I'm trying to understand the amortization schedules of TD mortgages, as produced by the TD Calculator.
The monthly payment amounts (on this fixed rate mortgage) are predictable and constant, but the portion of each payment that goes to interest is non-monotonic. I would expect it to start high, and progressively reduce. But it jumps up and down... why is that?
A 1M dollar loan, Amortization of 25 year, monthly payments, at a quoted fixed rate of 5.34%. Screenshot is from Aug 14 2022.
And the equivalent table, in text:
|Payment #||Opening Bal.||Principal||Interest||Payment||Closing Balance|
What's at play?
Edit: Wall of math below for trying out answers
It was promptly suggested that the varying rates might ebb and flow with the lengths of the months in the calendar (2022). I was curious to try which particular fraction they were using to estimate the length of the year.
First, I compute the effective annual rate from the fixed rate
# fixed mortgage rates in canada compound on 6 months, so # we have to simulate the quoted APR compounding every 6 mo. APR = 0.0534 # quoted rate EAR = (1+0.0534/2)^2 - 1 = 0.05411289 = 5.41%
From there, we can derive periodic interest rates for different periods:
# 30 day, 31 day, and 28 day rate_30 = (1+EAR)^(30/365) - 1 # Apr, Jun, Sep, Nov rate_31 = (1+EAR)^(31/365) - 1 # Jan, Mar, May, Jul, Aug, Oct, Dec rate_28 = (1+EAR)^(28/365) - 1 # Feb
This is the same as if we'd established the equivalent daily rate, and then compounded it each day of the month during that month.
daily_rate = (1+EAR)^(1/365) - 1 rate_30 = (1+EAR)^(30/165) - 1 = ((1+EAR)^(1/165))^30 - 1 = (1 + daily_rate)^30 - 1 # same for rate_28 and rate_31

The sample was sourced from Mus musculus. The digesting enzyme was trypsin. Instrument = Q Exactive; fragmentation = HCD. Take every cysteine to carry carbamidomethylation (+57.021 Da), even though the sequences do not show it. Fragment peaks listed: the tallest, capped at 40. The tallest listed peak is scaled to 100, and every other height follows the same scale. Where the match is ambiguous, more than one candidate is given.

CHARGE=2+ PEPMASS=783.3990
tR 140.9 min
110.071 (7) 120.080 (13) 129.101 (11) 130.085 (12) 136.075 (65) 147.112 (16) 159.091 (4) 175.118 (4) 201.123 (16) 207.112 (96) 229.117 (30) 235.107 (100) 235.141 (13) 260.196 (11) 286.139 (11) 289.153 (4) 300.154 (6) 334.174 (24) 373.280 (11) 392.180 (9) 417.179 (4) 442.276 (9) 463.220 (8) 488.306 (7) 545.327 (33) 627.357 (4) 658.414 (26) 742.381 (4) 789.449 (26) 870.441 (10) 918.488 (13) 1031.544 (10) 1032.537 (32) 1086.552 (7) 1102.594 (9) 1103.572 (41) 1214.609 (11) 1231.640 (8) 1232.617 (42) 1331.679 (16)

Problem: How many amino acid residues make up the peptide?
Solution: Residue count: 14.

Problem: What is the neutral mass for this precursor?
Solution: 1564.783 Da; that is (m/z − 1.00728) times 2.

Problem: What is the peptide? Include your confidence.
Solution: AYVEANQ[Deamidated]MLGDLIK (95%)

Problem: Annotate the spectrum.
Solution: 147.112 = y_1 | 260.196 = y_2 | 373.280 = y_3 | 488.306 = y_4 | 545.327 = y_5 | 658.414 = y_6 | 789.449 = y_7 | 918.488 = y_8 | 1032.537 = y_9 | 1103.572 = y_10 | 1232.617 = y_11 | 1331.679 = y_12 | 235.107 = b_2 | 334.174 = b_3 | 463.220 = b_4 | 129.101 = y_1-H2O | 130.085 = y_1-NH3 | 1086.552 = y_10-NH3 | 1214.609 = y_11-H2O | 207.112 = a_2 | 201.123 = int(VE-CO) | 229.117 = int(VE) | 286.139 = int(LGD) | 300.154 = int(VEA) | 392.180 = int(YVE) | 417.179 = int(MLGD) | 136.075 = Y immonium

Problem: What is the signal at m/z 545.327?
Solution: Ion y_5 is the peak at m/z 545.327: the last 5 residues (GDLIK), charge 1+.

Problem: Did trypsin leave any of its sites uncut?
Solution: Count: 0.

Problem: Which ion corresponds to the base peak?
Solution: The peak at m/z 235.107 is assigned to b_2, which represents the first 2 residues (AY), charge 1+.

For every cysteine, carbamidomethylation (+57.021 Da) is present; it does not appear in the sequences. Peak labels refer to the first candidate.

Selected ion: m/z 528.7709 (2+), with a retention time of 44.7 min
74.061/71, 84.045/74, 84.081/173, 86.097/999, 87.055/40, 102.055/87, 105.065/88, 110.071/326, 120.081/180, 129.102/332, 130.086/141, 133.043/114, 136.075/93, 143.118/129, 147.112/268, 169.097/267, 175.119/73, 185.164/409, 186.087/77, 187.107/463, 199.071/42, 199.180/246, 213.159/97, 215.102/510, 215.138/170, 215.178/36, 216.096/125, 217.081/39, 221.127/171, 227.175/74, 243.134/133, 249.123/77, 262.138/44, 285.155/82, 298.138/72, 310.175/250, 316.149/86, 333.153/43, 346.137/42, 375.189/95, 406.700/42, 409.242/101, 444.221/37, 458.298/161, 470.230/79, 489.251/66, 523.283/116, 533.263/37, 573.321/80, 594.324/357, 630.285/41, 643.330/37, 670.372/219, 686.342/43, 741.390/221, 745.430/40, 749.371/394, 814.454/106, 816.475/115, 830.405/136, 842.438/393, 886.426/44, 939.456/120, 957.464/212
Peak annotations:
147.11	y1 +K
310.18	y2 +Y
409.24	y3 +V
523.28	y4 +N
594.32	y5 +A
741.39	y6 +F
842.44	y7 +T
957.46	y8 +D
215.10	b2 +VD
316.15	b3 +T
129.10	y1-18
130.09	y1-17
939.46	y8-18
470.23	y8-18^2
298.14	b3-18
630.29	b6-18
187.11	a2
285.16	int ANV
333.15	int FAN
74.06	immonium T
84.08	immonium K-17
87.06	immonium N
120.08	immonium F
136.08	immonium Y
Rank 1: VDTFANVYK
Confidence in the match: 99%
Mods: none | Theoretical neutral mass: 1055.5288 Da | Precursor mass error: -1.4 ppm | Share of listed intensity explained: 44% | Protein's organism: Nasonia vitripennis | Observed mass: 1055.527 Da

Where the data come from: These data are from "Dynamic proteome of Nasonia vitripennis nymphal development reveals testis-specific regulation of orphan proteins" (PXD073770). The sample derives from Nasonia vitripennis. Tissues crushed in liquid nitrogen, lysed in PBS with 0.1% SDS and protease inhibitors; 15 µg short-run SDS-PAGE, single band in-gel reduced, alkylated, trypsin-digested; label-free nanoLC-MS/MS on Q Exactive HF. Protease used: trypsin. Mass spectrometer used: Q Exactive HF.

Just to show that the above works, if you borrowed
X dollars at the start of the year, didn't make any payments, and at the end of each month multiplied the balance with the rate of that month, and then looked at the final balance a year later, you'd have accumulated 5.41% additional debt:
Y2_loan = X * (1+jan_rate) * (1+feb_rate) * ... * (1+dec_rate) = X * (1+rate_31) * (1+ rate_28) * ... * (1+rate_31) = X * (1+rate_31)^7 * (1 + rate_28) * (1+ rate_30)^4 = X * (1+EAR)^(217/365) * (1+EAR)^(28/365) * (1+EAR)^(120) = X * (1+EAR)^(365/365) = X * (1+EAR) = 1.0541129 * X
(just to show that the interest compounded that way is equivalent to compounding once yearly at 5.411289%)
Reversing the fractional year amounts
I then tried to use the equations above to determine which fractions of a year were being used by TD's calculator.
I look at the first few payment data points A, B, C, which are on consecutive months:
|(O)pening principal||(I)nterest Payment||Effective monthly rate (I/O)|
We see that the rate for the second month is higher than the first, and we see that the third effective rate C is the same as A. Let's ignore the fact that the monetary values are rounded for a moment.
We can plug the obtained rate in our yearly formula to derive the exponent applied to the EAR, dubbed
(1+EAR)^frac_A - 1 = A (1+EAR)^frac_A - 1 = 0.004338620 (1+EAR)^frac_A = 1.004338620 log((1+EAR) ^ frac_A) = log(1.00338620) frac_A * log(1+EAR) = log(1.00338620) frac_A = log(1.00338620)/log(1+EAR) frac_A = 0.082149378 = 29.98452308 / 365 # Assuming the year has 365 days exactly. = 30 / 365.1883997 # Assuming the month has 30 days exactly.
So it could be that the first period corresponds to a 29.9845 day-period in a year of 365 days, or a period of 30 days in a year with 365.19 days.
If I do the same to datapoint B, then we obtain a period of 30.9818 days in a year of 365 days, or a period of 31 days in a year with 365.21 days.
Considering numerical rounding on the dollar amounts
There shouldn't be much rounding error on the very first payment, and so when taking into account rounding, the true value of that first payment could lie anywhere between $4,338.61 and $4,338.63 before rounding (either up or down).
If the number was on the limit of $4338.61, then that would correspond to a month with 29.98445 days, or a 30 day period in a 365.1892 day year
If the number was on the limit of 4338.63, then that's 29.98459 days, or a 365.2149 days in a year.
I can't get it over the 30 day mark, so the rounding must happen elsewhere, probably on the EAR calculation.